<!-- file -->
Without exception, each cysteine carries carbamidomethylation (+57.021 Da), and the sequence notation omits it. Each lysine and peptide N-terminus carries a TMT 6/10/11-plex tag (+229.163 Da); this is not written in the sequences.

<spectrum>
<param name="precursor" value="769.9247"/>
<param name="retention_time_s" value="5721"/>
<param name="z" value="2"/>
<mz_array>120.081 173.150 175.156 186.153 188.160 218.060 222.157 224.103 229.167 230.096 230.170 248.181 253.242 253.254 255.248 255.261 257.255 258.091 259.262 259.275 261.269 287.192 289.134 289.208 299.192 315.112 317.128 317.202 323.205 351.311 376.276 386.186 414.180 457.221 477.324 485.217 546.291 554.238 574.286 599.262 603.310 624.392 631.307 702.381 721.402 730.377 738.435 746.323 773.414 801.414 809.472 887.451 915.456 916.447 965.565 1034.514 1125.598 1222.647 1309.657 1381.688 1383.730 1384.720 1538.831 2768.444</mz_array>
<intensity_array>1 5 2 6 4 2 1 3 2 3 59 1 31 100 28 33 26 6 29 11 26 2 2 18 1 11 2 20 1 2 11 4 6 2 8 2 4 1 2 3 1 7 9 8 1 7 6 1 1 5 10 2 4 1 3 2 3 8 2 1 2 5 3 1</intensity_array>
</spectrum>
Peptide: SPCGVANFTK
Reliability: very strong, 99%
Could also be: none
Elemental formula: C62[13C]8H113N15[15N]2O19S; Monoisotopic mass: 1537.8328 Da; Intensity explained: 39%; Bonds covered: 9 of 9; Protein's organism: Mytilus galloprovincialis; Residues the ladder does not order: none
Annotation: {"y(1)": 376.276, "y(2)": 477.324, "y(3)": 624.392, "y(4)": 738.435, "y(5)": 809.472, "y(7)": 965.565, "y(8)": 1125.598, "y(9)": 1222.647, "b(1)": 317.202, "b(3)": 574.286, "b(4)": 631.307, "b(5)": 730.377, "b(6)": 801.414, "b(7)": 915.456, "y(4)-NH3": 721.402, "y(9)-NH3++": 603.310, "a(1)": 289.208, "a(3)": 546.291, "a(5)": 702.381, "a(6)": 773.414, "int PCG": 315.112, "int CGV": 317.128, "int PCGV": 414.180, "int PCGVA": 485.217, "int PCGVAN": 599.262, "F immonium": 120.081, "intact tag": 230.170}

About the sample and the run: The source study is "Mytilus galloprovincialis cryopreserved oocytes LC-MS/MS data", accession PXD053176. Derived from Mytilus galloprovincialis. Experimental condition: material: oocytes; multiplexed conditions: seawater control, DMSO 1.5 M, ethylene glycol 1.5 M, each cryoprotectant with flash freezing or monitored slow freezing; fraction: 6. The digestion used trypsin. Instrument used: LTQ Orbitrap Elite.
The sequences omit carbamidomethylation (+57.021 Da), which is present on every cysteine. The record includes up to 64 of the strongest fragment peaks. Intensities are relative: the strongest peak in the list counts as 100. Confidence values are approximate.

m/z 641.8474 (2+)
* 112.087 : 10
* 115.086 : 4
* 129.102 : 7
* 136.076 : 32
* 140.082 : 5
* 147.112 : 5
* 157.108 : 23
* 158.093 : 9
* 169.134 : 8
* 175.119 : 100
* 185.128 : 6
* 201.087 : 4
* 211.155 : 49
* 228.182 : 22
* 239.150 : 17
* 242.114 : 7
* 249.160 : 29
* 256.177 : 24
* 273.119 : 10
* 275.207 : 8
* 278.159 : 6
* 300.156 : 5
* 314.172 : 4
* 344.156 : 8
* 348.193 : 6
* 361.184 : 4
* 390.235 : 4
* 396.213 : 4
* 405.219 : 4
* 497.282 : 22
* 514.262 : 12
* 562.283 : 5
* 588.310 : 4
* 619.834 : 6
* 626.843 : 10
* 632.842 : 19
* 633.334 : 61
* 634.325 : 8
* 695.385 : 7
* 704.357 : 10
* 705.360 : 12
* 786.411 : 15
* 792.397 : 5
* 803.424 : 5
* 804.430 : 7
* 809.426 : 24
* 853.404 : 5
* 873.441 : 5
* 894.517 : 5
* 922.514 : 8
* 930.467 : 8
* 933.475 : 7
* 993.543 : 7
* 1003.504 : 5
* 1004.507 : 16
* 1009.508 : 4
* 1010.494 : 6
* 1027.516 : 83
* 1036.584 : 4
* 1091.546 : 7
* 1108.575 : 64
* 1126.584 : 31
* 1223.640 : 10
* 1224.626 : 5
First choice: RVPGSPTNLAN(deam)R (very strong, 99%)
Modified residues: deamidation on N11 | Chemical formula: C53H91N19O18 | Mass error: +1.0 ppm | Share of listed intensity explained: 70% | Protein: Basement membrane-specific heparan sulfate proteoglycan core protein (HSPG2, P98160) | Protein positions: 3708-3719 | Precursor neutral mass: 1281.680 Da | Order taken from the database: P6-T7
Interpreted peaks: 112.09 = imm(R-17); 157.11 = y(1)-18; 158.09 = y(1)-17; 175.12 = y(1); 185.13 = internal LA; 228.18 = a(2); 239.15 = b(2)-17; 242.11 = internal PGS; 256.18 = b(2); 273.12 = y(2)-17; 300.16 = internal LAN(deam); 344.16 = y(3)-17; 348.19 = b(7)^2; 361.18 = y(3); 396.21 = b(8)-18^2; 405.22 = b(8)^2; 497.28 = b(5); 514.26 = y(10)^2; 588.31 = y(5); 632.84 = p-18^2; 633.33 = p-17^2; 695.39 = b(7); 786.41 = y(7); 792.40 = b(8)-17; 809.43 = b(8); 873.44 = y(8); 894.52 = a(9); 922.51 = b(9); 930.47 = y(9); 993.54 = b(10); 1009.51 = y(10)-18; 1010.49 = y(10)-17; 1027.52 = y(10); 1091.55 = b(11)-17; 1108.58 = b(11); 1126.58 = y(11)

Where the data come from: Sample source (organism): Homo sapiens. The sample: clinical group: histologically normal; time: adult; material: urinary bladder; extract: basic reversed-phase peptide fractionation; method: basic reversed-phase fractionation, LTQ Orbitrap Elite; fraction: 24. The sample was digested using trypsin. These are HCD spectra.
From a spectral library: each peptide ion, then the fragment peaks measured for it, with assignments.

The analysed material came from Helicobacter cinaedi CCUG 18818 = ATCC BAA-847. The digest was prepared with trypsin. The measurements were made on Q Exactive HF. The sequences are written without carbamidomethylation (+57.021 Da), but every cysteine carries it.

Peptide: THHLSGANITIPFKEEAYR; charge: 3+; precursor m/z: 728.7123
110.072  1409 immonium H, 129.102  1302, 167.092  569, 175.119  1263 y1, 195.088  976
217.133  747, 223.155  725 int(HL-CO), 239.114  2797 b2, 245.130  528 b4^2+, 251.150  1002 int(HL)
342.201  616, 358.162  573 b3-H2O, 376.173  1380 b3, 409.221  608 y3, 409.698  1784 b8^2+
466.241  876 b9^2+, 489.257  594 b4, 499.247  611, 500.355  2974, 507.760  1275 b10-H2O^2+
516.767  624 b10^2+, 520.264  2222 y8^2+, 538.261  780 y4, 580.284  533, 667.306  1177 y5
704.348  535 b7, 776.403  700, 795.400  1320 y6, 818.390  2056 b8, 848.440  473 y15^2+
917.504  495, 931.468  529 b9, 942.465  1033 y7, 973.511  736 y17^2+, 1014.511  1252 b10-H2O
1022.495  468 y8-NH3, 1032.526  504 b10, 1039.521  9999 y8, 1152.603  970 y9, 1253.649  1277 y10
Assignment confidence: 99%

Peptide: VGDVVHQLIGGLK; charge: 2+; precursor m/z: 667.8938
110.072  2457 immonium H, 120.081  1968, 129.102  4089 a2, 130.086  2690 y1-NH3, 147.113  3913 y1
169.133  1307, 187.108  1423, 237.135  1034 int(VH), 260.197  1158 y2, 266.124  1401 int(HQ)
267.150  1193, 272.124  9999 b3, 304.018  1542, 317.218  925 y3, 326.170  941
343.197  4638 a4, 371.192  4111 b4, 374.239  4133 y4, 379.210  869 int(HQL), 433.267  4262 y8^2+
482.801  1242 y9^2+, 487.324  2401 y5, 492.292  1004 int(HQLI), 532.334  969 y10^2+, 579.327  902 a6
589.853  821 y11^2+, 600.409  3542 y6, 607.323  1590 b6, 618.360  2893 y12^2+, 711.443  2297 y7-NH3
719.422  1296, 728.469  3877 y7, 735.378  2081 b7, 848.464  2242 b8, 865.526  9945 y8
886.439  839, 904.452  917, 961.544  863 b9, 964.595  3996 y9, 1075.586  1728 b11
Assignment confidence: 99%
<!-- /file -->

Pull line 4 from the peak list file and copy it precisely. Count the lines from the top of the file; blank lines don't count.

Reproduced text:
<param name="retention_time_s" value="5721"/>